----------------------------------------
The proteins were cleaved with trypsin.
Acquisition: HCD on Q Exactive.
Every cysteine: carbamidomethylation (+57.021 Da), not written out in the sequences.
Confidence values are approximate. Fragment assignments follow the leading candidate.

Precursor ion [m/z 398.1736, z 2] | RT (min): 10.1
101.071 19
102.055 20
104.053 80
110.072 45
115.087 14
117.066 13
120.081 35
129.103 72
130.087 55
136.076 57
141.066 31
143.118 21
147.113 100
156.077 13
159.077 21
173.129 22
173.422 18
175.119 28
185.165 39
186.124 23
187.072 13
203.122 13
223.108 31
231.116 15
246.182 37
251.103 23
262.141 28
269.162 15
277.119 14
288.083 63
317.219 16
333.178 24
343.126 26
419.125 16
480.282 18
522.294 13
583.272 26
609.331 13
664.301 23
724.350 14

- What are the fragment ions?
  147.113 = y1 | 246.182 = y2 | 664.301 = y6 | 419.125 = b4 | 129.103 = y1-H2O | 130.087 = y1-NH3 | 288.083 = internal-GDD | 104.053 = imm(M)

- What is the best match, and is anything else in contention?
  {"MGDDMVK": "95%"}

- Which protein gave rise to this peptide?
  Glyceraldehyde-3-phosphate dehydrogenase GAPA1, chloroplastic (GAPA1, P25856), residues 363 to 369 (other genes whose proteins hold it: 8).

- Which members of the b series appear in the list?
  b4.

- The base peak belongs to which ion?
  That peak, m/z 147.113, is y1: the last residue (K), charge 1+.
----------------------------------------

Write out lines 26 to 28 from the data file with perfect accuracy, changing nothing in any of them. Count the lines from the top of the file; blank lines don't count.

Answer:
187.072 13
203.122 13
223.108 31